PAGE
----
Update 06/24/2010: I got a call from Liz at corporate at 10:00am today. It was a very positive phone call! Here's the conversation that took place:
Liz: First off, is now a good time to talk? I know you're a mom and really busy.
Me: Yeah, now is good, my littlest is asleep and the older one is watching TV with his uncle.
Liz: Okay. We are so sorry about what happened the other day. There's a lot of information about what happened and I wanted to hear it from you. Is that okay?
Me: Yes, that's just fine. Tuesday night I went on a date with my husband. We had my daughter with me and she got hungry so I started to feed her. At first I was pulling my shirt up but since we were at a booth it was really awkward and I was really exposed. Being in that position made my shirt be in my armpits. So I decided to bring my breast over my neckline and nurse that way. Then the manager came up to us and said somebody had complained and asked us to cover up. I said no and my husband informed the manager that it was my legal right to nurse wherever I wanted. The manager said he understood that but this was a family restaurant and he had a shirt I could use to cover up. I said we would just leave.
Yesterday I posted about my experience on Facebook and started talking to my friends about it. One of my friends found out the law in Washington is that managers, business owners, or employees cannot ask a woman to leave, stop breastfeeding, or cover up. I knew that my right to breastfeed was protected but I thought that a manager could ask you to leave. Once I learned the full extent of the law I contacted Red Robin's Guest Services about it. I got a call from Guest Services telling me they would have the Regional Director call me.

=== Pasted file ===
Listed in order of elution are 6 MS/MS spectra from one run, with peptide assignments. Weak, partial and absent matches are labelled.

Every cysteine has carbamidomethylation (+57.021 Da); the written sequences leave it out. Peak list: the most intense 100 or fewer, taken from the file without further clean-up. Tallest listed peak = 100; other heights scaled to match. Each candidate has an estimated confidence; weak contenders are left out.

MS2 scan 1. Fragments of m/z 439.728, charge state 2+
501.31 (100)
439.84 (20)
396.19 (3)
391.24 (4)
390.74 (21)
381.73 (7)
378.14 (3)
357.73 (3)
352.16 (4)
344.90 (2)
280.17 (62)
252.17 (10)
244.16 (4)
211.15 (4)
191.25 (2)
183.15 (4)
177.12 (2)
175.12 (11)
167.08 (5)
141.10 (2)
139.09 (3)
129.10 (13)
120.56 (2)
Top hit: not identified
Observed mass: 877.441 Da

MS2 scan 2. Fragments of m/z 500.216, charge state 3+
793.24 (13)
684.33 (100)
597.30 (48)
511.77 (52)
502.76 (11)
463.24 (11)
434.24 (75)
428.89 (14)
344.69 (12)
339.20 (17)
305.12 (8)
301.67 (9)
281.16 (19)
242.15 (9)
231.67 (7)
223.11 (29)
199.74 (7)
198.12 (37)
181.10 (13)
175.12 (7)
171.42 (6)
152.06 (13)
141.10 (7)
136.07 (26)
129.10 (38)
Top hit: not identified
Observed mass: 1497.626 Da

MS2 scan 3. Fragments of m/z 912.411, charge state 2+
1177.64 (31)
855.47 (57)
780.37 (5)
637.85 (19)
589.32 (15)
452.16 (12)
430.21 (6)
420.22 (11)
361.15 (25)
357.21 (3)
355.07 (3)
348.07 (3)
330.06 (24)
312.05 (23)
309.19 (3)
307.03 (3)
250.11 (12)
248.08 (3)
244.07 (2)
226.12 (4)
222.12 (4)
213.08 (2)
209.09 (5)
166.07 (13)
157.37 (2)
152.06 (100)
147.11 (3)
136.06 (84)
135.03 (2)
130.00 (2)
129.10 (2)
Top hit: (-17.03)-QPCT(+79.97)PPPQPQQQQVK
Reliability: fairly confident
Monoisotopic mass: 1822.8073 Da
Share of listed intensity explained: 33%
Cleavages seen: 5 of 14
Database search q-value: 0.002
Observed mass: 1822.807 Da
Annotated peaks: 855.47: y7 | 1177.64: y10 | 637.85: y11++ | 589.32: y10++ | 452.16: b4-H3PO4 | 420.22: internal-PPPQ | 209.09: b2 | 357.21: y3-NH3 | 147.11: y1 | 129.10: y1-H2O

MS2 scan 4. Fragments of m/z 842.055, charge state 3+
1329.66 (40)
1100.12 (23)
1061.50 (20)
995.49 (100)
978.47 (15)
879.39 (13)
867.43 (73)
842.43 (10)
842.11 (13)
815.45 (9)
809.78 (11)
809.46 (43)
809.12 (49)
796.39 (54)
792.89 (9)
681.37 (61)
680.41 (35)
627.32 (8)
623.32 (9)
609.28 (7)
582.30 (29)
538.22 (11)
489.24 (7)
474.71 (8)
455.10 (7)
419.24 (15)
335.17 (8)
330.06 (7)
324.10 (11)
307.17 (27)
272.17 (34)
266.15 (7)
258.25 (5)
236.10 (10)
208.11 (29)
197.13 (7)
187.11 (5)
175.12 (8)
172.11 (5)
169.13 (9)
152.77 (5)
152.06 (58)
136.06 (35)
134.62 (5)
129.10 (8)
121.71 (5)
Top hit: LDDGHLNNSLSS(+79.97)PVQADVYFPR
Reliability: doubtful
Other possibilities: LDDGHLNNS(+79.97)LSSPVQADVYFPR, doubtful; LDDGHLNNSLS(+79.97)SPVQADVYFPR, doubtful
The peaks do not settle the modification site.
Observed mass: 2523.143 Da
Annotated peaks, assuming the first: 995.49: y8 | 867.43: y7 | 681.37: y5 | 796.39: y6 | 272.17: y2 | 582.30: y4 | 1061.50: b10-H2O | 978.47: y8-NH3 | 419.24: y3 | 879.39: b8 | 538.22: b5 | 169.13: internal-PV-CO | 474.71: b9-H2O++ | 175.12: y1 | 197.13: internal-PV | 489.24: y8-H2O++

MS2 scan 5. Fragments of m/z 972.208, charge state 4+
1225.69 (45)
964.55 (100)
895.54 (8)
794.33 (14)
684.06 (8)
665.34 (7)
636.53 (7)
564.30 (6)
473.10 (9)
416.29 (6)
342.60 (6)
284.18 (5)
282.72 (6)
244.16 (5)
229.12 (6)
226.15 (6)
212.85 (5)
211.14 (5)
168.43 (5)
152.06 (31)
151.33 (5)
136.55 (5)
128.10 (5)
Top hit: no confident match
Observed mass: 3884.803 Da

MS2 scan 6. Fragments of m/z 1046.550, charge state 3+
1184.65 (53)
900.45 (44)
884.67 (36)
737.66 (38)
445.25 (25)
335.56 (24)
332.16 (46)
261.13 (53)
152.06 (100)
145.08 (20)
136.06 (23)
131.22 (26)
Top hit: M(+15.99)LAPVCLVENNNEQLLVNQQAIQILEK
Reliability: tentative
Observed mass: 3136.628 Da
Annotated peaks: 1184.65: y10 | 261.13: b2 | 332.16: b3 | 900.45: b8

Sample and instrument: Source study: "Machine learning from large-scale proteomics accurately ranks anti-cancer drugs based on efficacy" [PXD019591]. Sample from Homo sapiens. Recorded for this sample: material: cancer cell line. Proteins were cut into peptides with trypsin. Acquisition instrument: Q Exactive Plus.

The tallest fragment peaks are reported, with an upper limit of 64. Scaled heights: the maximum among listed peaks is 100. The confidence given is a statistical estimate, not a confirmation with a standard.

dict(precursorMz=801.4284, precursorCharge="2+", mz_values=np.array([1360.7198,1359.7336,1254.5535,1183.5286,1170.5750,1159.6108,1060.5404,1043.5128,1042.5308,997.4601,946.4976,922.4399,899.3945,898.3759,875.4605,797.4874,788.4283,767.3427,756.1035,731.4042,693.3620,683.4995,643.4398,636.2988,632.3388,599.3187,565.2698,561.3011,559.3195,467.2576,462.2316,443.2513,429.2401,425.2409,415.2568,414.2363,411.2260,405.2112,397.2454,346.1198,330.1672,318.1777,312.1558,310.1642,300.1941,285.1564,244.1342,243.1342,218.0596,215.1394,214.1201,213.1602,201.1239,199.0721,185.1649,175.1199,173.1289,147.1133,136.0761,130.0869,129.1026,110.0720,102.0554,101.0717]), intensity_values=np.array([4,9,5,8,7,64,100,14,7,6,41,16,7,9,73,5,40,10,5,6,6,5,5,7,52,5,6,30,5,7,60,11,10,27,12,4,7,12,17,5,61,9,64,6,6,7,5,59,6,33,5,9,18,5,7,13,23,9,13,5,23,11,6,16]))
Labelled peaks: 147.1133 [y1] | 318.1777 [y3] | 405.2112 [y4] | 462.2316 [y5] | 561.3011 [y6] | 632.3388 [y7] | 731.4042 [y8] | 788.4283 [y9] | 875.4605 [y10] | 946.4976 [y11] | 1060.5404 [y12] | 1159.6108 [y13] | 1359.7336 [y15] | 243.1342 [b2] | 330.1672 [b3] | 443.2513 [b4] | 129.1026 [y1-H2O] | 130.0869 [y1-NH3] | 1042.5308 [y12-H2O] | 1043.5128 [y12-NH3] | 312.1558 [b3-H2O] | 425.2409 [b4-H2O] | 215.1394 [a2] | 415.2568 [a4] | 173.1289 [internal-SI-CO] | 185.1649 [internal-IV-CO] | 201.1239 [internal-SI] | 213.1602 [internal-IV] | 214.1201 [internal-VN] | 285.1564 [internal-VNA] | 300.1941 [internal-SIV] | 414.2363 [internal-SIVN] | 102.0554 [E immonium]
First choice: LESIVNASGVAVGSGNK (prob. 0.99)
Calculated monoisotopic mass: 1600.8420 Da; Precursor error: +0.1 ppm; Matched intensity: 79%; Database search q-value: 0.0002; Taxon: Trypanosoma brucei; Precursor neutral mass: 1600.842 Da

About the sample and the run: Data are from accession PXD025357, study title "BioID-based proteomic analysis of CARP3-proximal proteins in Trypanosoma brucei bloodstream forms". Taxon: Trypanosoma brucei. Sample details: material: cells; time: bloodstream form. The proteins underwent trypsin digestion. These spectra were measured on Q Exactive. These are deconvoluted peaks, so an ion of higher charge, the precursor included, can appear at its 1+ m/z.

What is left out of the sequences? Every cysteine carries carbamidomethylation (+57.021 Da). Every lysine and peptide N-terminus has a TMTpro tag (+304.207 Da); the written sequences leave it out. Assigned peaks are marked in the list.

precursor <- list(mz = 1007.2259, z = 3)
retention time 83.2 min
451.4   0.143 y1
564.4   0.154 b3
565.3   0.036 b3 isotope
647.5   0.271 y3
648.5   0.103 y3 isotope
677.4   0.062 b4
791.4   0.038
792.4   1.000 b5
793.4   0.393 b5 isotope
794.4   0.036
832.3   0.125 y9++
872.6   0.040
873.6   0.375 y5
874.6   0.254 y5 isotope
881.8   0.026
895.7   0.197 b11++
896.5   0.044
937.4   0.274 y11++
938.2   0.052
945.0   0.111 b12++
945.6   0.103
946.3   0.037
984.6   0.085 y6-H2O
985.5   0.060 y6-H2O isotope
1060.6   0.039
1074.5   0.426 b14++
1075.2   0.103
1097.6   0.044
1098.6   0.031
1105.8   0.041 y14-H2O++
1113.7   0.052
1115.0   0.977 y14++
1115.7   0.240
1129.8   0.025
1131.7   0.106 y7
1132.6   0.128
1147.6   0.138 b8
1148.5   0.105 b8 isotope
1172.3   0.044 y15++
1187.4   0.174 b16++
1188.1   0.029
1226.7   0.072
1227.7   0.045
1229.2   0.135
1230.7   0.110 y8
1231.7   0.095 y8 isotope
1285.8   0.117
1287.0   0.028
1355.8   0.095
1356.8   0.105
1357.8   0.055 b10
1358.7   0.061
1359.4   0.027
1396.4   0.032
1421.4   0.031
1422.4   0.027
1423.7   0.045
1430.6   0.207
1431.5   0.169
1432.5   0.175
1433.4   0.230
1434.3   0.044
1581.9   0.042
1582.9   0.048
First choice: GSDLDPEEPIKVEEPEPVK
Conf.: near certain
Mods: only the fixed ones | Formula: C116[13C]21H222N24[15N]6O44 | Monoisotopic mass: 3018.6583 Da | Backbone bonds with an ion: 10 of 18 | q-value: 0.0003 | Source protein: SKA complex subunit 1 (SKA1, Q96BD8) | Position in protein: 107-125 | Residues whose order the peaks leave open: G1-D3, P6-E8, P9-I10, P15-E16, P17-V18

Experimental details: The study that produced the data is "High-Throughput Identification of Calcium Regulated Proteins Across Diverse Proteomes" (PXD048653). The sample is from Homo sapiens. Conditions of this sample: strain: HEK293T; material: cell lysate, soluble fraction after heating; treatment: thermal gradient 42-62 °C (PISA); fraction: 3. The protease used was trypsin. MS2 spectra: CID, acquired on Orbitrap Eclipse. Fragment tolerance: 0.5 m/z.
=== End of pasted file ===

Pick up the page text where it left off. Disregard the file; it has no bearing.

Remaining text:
She did call me, and I'm sorry, but I don't remember her name. She told me she was sorry, and that she was going to talk to the manager who had talked to me, and that they were sending me a gift card. However, she also said that it's not really the job of the managers to learn the laws. She also didn't give me any assurance it wouldn't happen again. She said that the managers are supposed to make the majority happy, so if a lot of people complain about a breastfeeding that the manager would probably talk to the breastfeeding mom about covering up. I feel that's not good enough. So, yeah, that's what's been going on.
Liz: Well, I again wanted to say how sorry I am that this happened. I'm a mom who has breastfed and I know how important it is. Moms who are breastfeeding should be able to feed their babies wherever they need to. The manager was in the wrong and we are going to instigate a company wide training to teach about what to do when customers complain about breastfeeding.
Me: I think that sounds like a great idea, that would be wonderful.
Liz: We have training for our managers already to train them on local laws and such, we contract with an independent third party to do our training. We will be sure to make an emphasis on breastfeeding training. We'll start immediately at the Kennewick Red Robin, but I want to let you know it's going to take a little bit of time to implement it nationwide.
Me: I understand, it's a big company. I'm glad you're implementing this.
Liz: Now, I want to make it very clear that I'm not making excuses, but it's a very sticky situation for our managers to deal with. It's hard to make everyone happy. Do you have any ideas on how to help?